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New Measure of Student Success Beyond the Test Score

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    Alexis Margolin

Expeditionary Learning Launches New Performance Benchmarks for Schools

NEW YORK – March 30, 2015 – Redefining how performance is measured in K-12 education, Expeditionary Learning (EL) has launched a new benchmarking process for schools in its network – encompassing measurements around character development and quality of student work on top of test results. In its first phase, EL is recognizing nine schools nationally, from Massachusetts to Wisconsin to California, as “Credentialed EL Schools.” 

Addressing what’s missing in most school performance measures

“Test scores provide a valuable lens on student achievement, but we want to go beyond this single definition of success to recognize skills that are important to college, career, and life success,” said Mark Conrad, Chief Schools Officer at EL, which has a network of more than 160 schools nationwide. “With this new credentialing process, we want to address what’s missing in most school performance benchmarks: how students are developing their character and their ability to solve real-world problems.” 

EL’s definition of school success takes into account three different aspects of achievement and has based its school credentialing process on these factors: 

  • Student Mastery of Knowledge and Skills. This factor takes into account how schools raised performance on state assessments/testing over a period of 4-6 years.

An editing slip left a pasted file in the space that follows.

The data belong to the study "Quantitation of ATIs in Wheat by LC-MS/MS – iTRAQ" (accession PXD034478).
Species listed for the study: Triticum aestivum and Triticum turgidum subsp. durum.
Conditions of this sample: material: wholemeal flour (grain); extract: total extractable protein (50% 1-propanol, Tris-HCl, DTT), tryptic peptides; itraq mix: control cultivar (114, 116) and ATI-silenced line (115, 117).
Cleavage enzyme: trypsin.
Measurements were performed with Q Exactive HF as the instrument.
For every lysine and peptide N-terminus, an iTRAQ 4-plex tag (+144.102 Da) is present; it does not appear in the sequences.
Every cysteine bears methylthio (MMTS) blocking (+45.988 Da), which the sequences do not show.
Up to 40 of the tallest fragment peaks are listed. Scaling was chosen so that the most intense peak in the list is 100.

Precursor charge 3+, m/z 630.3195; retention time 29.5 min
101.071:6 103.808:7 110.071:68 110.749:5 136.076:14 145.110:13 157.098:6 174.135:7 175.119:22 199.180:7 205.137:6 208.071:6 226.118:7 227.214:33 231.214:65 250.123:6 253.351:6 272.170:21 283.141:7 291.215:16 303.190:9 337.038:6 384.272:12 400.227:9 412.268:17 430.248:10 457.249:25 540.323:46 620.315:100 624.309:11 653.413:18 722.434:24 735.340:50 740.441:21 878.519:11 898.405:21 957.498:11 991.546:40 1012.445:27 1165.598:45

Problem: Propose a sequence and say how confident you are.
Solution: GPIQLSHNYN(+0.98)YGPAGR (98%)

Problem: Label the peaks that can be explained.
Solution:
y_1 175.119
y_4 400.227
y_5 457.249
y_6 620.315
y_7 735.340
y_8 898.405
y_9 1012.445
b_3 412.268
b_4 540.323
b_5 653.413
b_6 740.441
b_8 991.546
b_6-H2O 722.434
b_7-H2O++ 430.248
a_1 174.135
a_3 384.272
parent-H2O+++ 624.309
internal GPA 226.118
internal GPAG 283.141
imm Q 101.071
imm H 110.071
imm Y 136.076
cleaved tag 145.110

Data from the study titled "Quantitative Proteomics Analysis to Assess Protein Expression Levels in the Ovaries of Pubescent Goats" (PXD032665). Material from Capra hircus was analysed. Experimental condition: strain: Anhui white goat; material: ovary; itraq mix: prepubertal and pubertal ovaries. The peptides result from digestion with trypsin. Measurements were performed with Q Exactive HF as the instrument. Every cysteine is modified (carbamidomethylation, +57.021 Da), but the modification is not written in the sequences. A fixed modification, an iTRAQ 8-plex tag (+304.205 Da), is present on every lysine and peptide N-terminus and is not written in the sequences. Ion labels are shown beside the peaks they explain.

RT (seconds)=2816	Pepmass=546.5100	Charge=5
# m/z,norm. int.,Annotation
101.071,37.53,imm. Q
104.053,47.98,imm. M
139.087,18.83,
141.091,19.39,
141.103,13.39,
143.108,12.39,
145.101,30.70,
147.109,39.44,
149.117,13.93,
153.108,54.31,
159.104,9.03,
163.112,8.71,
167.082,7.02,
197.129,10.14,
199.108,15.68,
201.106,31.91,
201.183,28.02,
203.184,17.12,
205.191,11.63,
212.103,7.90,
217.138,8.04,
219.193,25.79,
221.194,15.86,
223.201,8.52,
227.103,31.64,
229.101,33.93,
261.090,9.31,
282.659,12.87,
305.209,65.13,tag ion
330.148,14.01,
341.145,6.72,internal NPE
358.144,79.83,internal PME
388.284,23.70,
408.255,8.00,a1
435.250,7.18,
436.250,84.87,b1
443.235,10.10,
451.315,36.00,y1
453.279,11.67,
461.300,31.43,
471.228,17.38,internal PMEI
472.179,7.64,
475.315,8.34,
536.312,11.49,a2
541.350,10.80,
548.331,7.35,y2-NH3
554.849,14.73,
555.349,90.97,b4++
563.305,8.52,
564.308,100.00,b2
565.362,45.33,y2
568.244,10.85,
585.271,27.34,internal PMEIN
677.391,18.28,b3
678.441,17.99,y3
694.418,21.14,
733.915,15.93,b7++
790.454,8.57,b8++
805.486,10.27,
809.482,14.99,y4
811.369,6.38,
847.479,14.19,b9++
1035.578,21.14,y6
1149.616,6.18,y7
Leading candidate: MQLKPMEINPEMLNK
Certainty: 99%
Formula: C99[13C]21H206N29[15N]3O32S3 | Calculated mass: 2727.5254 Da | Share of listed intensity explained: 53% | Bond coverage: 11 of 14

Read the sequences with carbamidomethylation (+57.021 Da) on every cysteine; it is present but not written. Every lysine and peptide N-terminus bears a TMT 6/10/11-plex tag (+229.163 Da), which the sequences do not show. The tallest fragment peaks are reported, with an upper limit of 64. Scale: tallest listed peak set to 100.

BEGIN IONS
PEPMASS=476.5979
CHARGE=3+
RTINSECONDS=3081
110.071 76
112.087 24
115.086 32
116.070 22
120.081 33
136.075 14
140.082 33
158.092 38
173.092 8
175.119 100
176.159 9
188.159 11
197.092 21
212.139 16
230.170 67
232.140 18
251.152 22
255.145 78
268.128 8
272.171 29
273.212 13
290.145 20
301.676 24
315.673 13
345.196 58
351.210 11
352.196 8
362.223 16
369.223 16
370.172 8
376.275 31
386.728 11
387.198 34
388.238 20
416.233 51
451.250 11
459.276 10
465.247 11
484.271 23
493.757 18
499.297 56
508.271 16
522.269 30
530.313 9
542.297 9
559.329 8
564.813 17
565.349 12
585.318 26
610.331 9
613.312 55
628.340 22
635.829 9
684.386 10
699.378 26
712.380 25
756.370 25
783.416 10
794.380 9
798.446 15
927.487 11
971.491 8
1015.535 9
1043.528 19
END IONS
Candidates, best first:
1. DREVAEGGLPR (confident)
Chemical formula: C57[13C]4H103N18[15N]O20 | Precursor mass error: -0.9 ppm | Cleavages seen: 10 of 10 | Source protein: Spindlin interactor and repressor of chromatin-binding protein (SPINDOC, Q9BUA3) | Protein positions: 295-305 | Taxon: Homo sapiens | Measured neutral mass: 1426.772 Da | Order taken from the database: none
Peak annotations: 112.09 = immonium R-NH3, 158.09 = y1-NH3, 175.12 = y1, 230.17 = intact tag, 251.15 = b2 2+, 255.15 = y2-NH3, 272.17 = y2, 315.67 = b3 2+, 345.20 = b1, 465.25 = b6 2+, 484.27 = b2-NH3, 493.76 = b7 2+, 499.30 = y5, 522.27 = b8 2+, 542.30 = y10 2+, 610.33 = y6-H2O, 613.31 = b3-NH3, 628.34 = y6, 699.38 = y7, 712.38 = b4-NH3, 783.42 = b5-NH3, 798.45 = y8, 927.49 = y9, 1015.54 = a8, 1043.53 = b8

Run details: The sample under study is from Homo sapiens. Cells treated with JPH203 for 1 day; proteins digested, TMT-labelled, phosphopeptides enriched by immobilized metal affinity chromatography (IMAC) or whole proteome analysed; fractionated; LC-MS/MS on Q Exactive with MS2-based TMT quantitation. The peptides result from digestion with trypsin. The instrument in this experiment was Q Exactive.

• Student Character. EL schools establish consistent school-wide “Habits of Scholarship” (such as perseverance and responsibility), which are then tracked by students and teachers to provide evidence of growth over time.
  • High-Quality Student Work. Schools present evidence showing how the quality, depth, and authenticity of student work has improved during the school’s multiyear partnership with EL.

Credentialing along this broader set of metrics is allowing schools to take a more complete assessment of what they’re doing well and what they need to improve, Conrad said. Steve Mahoney, the principal at The Springfield Renaissance School in Massachusetts, observed, “The process sharpened our school-wide conversations, pushing us to look at the relationship between design and practice. That push exposed gaps that needed to be filled and strengths that needed to be exploited.”

Diverse range of successful schools 

“The nine schools receiving the designation as a ‘Credentialed EL School’ include both urban and rural and both district and charter schools,” said Conrad. “This shows that these differences across schools are less important than the power of a team of educators coming together around a shared vision of teaching and learning.” The schools include:

  • Anser Charter School – Boise, ID
  • Genesee Community Charter School – Rochester, NY
  • Grass Valley Charter School – Grass Valley, CA
  • Harborside Academy – Kenosha, WI
  • Kettle Falls Elementary School – Kettle Falls, WA
  • Metropolitan Expeditionary Learning School – Queens, NY
  • Polaris Charter Academy – Chicago, IL
  • The Springfield Renaissance School – Springfield, MA
  • Two Rivers Public Charter School – Washington, D.C.

“We’ve been able to engage in a powerful reflective process about our successes, our learning, and our next steps as an organization,” said Maggie Bello, the Chief Academic Officer of Two Rivers Public Charter School in D.C. “The process has shown us clearly the learning we have collaboratively engaged in to help all students succeed with mastery of skills and knowledge, character development, and high-quality student work.” 

As Conrad said, the new benchmarks give the schools a “new language with which to talk about student achievement.” 

EL will be conducting its credentialing process with network schools on an ongoing basis, with the second phase of the project assessing a new group of schools this year.